David Ross:  We don't use anything on our trees, not fertilizer nor pesticides.  Not a big problem.  If there's a worm, we do as the 'old-timers' did: cut the worm out with a paring knife.  As DH was telling our B-i-L yesterday...one use to eat and apple with a paring knife in hand to cut out the bad parts and the fauna.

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Darienne

learn, learn, learn...

Cheers & Chocolates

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One of Washington's newest apples won't be ready for the commercial market until the 2017 season.  Unfortunately, the apple scientists at Washington State University decided to apply the clinical name of "WA38" to the new apple.  I'm sure they could have been more creative and maybe someday WA38 will have a name that is enticing to the consumer.  There is a lot of information on the efforts of the WSU School of Agriculture's efforts to breed new apples here, http://www.tfrec.wsu.edu/pages/breed/WA38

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on the entire tree.  you want to coat the Wild Life waiting to wake up

 

I used to be a member of the 'NYState Fruit Testing Assc.'  located in Geneva, NY.  its a very old Fruit Station, and run by

 

Cornell Univ.  the annual meeting is the third Sat in Sept.  Its an all day affair.  I went for 10 years and loved every meeting.

 

they had bowls of various fruits on a long table in the reception area,  " NYS 4228 " etc.  these were apples and other fruit under

 

examination for release.  you took your Pairing Knife, chopped a Tranche and then wrote your opinion down on a slip of paper

 

some were released commercially eventually, most not.  unique apples and other fruit.

 

there were two lectures in the Antigue large lecture hall in the AM, a lunch break  ( didnt bring your lunch ? various church groups brought food for sale, on a rotating schedule.

 

in the after noon, you signed up for two field trips : to the Testing staions fields.  I alway went w apples and pears

 

a professor of Pomology lead the apple group.  they had 4 trees of every known apple sub type in their apple orchards.

 

the lectures were first from an expert from another country, an invited Visiting Professor. then a professor from Cornell.

 

One was a professor of Pomology from Poland !

 

they then had a brief  'stump the stars'  you brought in a branch from a 'tree' and the professor when thourough looking at it  leaf pattern, bark type etc.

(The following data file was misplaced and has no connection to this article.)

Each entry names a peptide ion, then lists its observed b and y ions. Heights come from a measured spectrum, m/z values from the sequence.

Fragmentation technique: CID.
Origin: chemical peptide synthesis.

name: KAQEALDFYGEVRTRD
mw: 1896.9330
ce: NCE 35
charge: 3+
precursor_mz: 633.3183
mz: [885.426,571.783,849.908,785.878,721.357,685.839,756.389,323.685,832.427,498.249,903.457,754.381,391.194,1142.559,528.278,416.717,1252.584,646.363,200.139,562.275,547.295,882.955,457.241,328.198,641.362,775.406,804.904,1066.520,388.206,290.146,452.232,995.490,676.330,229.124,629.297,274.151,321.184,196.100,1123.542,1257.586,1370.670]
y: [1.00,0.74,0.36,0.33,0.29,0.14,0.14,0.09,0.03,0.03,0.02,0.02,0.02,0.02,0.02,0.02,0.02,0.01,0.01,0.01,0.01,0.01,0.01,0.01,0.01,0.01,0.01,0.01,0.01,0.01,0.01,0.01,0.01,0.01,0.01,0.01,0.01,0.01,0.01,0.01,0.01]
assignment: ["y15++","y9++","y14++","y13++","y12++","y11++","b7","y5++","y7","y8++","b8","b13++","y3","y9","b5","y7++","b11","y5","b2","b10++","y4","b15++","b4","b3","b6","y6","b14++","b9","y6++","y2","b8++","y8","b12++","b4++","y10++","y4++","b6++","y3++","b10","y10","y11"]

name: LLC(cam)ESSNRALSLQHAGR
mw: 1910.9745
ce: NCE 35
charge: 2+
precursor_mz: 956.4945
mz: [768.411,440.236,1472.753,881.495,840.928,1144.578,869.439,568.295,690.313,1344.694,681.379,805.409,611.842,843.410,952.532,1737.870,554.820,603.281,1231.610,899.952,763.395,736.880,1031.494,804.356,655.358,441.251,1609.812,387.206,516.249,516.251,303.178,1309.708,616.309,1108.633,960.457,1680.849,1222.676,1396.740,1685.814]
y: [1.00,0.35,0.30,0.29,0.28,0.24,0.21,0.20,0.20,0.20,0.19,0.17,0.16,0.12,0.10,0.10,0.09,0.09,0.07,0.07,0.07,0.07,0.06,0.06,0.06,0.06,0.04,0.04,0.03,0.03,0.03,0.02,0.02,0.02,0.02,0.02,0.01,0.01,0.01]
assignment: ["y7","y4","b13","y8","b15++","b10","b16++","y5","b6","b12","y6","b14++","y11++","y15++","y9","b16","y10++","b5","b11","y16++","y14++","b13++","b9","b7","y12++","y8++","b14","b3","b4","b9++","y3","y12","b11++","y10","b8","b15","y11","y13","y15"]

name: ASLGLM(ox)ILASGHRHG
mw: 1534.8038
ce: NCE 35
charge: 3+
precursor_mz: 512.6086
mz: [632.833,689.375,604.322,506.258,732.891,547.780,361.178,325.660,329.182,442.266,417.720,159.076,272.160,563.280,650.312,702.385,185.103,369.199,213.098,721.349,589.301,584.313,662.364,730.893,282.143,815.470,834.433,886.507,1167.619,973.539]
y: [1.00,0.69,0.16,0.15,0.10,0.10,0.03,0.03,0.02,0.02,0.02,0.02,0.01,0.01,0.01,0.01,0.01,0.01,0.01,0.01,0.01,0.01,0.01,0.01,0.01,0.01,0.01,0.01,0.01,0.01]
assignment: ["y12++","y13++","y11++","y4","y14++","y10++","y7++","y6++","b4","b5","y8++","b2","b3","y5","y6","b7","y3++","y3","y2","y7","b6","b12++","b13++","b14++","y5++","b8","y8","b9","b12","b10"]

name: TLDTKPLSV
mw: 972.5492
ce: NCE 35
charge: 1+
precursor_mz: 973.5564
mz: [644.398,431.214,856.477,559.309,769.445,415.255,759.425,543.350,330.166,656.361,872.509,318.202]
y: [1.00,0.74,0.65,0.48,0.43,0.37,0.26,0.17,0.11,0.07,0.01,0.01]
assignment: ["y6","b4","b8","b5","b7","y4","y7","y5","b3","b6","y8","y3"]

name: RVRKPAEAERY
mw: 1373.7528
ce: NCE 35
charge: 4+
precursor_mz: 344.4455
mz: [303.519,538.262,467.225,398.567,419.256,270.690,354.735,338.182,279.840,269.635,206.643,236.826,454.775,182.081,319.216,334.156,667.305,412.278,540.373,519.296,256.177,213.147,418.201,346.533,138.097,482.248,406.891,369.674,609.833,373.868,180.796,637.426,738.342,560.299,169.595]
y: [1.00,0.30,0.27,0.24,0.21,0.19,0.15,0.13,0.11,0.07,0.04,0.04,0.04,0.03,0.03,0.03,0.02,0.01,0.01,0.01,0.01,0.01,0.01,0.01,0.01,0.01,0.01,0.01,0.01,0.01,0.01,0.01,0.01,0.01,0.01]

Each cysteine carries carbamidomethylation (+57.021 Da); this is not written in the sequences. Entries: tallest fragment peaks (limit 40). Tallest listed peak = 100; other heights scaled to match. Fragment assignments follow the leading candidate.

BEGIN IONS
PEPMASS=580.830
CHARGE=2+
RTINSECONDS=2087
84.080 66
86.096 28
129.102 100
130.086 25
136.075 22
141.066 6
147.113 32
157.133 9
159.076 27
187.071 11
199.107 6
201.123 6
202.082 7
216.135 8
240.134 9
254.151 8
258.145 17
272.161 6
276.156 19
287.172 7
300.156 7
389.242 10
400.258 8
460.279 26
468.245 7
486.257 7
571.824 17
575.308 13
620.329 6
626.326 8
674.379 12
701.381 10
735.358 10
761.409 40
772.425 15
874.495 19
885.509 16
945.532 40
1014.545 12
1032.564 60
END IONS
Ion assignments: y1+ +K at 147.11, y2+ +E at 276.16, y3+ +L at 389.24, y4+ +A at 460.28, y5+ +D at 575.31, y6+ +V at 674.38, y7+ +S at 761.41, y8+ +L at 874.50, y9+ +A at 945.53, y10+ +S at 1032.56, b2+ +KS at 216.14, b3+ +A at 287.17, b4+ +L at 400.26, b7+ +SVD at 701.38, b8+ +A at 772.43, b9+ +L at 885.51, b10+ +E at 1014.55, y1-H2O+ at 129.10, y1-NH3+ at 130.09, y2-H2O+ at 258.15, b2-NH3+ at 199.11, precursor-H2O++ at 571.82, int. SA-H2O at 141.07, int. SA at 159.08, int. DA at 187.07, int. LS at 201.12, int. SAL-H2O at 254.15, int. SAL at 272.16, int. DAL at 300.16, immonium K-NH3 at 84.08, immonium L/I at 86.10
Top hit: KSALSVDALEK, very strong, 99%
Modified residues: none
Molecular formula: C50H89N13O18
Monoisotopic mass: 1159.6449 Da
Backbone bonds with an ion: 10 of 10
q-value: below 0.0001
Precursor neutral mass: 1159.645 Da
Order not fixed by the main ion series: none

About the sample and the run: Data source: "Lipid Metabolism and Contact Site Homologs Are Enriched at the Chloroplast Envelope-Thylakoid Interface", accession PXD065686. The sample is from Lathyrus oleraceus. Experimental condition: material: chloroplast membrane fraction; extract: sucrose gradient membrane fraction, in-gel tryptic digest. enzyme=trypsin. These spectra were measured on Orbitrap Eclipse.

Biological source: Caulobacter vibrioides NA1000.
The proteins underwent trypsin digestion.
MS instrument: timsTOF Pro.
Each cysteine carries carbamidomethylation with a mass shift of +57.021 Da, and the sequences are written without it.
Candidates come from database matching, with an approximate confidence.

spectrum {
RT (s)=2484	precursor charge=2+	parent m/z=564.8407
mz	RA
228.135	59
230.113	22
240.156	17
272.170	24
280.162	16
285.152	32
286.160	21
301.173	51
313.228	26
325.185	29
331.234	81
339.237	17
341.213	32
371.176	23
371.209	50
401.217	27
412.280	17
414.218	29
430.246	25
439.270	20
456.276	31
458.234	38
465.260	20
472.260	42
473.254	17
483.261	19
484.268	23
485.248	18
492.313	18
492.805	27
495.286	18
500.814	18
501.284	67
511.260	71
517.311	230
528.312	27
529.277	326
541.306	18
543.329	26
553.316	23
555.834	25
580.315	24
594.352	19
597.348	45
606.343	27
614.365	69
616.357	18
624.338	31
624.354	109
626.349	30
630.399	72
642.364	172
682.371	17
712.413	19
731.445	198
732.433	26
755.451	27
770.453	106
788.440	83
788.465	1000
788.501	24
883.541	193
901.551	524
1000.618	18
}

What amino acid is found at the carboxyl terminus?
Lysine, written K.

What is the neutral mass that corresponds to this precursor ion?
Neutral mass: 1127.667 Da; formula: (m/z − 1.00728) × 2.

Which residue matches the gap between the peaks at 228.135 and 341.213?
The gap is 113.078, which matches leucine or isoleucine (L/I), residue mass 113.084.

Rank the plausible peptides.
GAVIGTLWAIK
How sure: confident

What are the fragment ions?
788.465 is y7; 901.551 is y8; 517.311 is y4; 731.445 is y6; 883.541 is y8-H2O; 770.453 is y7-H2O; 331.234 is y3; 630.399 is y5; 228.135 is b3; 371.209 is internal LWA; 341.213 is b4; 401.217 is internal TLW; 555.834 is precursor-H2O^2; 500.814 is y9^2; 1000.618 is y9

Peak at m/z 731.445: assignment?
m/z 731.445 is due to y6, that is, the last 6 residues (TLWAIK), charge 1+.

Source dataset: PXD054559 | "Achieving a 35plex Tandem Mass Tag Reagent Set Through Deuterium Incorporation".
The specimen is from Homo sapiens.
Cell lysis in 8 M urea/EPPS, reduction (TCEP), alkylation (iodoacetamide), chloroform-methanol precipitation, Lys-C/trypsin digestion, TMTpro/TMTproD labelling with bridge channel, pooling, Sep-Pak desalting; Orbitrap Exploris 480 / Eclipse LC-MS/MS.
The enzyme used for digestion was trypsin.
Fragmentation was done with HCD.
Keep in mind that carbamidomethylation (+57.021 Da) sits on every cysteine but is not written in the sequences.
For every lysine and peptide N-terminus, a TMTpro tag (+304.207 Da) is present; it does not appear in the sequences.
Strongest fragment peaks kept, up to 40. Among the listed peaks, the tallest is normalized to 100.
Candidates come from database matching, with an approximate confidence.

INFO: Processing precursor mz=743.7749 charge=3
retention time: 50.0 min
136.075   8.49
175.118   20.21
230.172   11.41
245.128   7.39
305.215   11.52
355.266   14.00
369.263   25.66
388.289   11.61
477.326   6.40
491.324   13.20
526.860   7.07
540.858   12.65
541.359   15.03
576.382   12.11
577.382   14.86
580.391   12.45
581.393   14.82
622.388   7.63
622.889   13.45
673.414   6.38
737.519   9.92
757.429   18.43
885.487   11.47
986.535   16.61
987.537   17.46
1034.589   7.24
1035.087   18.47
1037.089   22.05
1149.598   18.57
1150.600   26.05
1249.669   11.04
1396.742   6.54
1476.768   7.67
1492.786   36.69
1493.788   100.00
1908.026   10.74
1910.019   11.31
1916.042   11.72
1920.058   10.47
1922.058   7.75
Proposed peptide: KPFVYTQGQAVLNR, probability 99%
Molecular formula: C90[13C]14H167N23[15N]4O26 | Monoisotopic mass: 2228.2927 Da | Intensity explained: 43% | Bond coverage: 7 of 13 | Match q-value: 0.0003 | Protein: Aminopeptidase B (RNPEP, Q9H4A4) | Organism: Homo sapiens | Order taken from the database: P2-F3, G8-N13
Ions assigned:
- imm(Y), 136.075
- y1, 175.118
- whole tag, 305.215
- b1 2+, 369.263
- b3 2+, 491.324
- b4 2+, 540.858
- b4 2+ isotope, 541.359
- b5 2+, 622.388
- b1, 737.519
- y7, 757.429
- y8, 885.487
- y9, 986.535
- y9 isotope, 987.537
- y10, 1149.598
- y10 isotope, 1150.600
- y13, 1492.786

and told you what it was.  true.  their success rate was charted on a little chart :  85 % it seemed to be.

 

most of the attendee's were 'orchard-men and women' some like me hangers on, and other Fruit Enthusiasts.

 

NYS Fruit testing station in Geneva NY was designated the 'germ bank' for stone fruit.

 

lots of DNA work etc.

 

Why ?    1 ) Cornell  2 ) its a billion $$ industry in NYS

 

I loved every minute and miss it.

 

BTW  I gave up my lunch and prowled the library down stairs.

 

they had books on pears from France that were 200 years old +  and I got to look at them

 

beautiful color 'wood-cuts'  some of the most prized pears in the world were developed in FR

 

but they only fruit every other year, and are quite small, but delicious.  Ive had a few in Geneva !

 

one of my many dreams was to have some of those Pears in espallier, along w apples also rare,

 

espalier.


Edited by rotuts (log)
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We just had Fried apples, just apples, onions, bacon , sage and allspice  fried. I love it with pork.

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Cheese is you friend, Cheese will take care of you, Cheese will never betray you, But blue mold will kill me.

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I grew up with 10- 12 apple trees,  The only type of apple I miss is the oldest in  Sweden and most apple allergic arent allergic to this.  Risäter,  a pale green apple, sometimes  nearly white and would give some years a  clear  apple gel and pure white apple sauce,   If you mixed the risäter with Christmas apples ( this is not the true name of the  apple, but every one calls it that), you could end up with a barbie pink apple sauce.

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Cheese is you friend, Cheese will take care of you, Cheese will never betray you, But blue mold will kill me.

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This is the link to a previous topic on the classic Apple Tarte Tatin, http://forums.egullet.org/topic/31162-the-tarte-tatin-topic/?p=1764553

Today I'm crafting a Tarte Tatin using this season's first crop of Golden Delicious.  It's a 2-day process but well worth it. 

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DSC03893-1.jpg

 

This is twist on the tarte tatin,  I love apple cake  ( sponge cake  with apples) and I love toffee , so I followed the idea of  tarte tatin but added  the apple cake batter on top and it came out great!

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Cheese is you friend, Cheese will take care of you, Cheese will never betray you, But blue mold will kill me.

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This is twist on the tarte tatin,  I love apple cake  ( sponge cake  with apples) and I love toffee , so I followed the idea of  tarte tatin but added  the apple cake batter on top and it came out great!

Oh, recipe, please!  It looks scrumptious!


Darienne

learn, learn, learn...

Cheers & Chocolates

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I check the recipe tonight.  I think I just mixed  the recipes.  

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Cheese is you friend, Cheese will take care of you, Cheese will never betray you, But blue mold will kill me.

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DSC03893-1.jpg

 

This is twist on the tarte tatin,  I love apple cake  ( sponge cake  with apples) and I love toffee , so I followed the idea of  tarte tatin but added  the apple cake batter on top and it came out great!

I too would like the recipe for this. It looks delicious!